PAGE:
As Florida has seen 11 cases of locally acquired Dengue Fever this year, two counties, Broward and Miami-Dade, have been placed under a special mosquito-borne illness alert. Both counties have seen five patients who have acquired the disease at home in less than a month, creating concern for Public Health officials. In addition, 204 travel-associated cases of Dengue Fever have been identified.
Dengue Fever is the disease process caused by four Flaviviridae viruses (DENV-1, DENV-2, DENV-3, and DENV-4). The virus, which is relatively similar to West Nile, tick-borne encephalitis, and Yellow Fever, is capable of causing severe illnesses such as Dengue Hemorrhagic Fever and Dengue Shock Syndrome.
Like other disease family members, the viral agent that causes Dengue Fever is considered zoonotic and vector-borne, as the disease-causing agent is transmitted through the bite of female A. aegypti and A. albopictus. As Florida has a hot, humid, and wet climate, mosquitos are an everyday occurrence in urban areas, placing the state at increased risk for these types of transmitted diseases despite the fact they are typically endemic to the Pacific Islands, South America, Southeast Asia, and the Caribbean.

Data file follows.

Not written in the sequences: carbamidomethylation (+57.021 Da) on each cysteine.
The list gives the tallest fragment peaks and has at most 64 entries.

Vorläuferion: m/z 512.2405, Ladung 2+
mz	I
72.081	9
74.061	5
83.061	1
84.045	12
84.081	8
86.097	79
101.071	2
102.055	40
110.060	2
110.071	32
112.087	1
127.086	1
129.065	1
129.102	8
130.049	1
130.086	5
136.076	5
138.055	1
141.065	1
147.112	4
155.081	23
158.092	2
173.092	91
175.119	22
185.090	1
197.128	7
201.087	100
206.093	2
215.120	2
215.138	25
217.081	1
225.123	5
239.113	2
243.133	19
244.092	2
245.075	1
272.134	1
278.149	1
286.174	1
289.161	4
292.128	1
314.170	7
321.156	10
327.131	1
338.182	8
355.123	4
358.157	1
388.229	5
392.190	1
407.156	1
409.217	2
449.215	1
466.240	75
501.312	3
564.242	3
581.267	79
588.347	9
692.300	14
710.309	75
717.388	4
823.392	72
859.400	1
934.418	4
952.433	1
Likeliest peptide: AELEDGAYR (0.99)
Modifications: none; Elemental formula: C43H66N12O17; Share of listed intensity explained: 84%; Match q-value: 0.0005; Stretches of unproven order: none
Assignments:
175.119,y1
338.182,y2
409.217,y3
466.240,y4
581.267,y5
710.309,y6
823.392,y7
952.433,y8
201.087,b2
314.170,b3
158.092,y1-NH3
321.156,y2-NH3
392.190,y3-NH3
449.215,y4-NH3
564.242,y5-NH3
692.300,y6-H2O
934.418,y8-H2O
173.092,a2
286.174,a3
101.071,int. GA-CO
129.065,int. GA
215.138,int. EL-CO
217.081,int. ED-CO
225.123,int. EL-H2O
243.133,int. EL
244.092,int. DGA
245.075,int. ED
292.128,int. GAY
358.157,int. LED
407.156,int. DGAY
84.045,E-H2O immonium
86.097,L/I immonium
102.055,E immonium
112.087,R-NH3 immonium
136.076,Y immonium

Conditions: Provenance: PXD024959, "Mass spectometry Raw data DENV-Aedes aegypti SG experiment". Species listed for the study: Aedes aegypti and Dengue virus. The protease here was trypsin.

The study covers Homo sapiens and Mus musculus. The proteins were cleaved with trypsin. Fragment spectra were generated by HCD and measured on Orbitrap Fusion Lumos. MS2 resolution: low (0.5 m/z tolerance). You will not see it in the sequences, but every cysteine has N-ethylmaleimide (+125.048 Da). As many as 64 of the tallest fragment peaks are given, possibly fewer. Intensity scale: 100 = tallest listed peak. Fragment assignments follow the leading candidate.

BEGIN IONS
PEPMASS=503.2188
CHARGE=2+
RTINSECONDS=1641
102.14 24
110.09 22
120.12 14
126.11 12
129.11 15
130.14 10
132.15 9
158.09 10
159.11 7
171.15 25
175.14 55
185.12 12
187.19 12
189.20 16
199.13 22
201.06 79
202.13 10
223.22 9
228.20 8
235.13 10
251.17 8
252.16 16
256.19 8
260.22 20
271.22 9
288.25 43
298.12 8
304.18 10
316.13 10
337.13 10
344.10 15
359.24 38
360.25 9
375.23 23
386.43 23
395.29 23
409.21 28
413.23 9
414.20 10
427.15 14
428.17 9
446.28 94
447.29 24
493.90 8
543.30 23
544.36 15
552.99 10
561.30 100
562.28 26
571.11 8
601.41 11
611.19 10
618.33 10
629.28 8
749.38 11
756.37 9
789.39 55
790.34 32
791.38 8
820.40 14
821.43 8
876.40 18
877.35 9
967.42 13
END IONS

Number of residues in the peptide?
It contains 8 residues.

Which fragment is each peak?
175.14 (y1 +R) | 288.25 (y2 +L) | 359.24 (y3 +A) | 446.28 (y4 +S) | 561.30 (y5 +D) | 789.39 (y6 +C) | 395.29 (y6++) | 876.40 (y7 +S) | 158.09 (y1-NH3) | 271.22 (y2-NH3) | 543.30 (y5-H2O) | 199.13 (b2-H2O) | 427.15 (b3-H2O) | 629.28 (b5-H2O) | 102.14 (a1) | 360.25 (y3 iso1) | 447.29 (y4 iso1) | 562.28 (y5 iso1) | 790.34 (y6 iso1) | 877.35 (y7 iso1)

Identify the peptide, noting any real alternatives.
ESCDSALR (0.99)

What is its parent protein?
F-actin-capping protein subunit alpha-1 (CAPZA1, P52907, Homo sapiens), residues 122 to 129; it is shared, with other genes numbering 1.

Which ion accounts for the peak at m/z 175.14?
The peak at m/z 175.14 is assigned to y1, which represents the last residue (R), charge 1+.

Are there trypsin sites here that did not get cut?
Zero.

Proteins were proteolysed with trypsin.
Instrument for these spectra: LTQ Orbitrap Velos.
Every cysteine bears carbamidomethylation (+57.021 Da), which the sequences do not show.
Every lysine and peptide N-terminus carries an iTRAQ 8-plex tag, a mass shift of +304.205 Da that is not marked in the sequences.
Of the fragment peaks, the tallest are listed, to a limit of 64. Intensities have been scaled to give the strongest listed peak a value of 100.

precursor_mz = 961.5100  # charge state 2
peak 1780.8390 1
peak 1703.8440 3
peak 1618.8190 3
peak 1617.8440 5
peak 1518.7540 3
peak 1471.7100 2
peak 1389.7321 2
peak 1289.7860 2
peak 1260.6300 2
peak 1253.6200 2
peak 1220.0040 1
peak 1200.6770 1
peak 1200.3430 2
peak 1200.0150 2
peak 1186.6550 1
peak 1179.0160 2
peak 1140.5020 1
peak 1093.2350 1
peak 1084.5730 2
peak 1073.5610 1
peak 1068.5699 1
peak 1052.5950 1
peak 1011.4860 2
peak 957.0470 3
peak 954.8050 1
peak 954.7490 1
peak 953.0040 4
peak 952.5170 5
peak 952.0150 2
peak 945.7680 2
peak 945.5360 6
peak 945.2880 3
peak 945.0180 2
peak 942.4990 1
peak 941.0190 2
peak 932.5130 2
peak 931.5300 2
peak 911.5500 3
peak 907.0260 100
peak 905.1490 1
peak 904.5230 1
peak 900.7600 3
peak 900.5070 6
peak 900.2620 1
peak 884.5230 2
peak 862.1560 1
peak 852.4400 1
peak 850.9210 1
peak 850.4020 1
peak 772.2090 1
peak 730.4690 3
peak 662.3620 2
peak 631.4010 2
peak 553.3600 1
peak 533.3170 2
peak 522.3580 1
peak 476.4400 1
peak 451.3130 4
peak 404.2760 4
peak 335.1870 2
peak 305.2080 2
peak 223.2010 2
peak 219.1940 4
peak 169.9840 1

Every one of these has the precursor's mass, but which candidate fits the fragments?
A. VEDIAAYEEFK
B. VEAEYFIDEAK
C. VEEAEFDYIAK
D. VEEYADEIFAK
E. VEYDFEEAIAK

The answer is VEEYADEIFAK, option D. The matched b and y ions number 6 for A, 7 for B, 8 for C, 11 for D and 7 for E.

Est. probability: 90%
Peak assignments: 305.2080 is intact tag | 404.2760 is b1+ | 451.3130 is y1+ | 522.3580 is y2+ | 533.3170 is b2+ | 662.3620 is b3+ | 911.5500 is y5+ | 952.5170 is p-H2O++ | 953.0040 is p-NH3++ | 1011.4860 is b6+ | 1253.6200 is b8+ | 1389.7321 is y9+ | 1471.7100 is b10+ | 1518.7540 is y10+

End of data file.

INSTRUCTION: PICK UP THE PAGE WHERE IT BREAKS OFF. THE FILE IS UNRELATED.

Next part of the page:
Symptoms and Treatment of Florida’s Newest Public Health Concern
Although Dengue Fever does not always cause symptoms, they typically begin after 4-10 days of incubation. Like the flu, Dengue causes headaches, fever, rashes, body aches, and nausea. Symptoms can be mild or extreme depending on the infected person’s behaviors and health history. According to the World Health Organization, Dengue symptoms can last 2-7 days. Although not typically fatal, with a mortality rate of less than 1%, severe Dengue, a lethal complication that may arise after infection, has a profound impact and is cause for concern to Public Health institutions.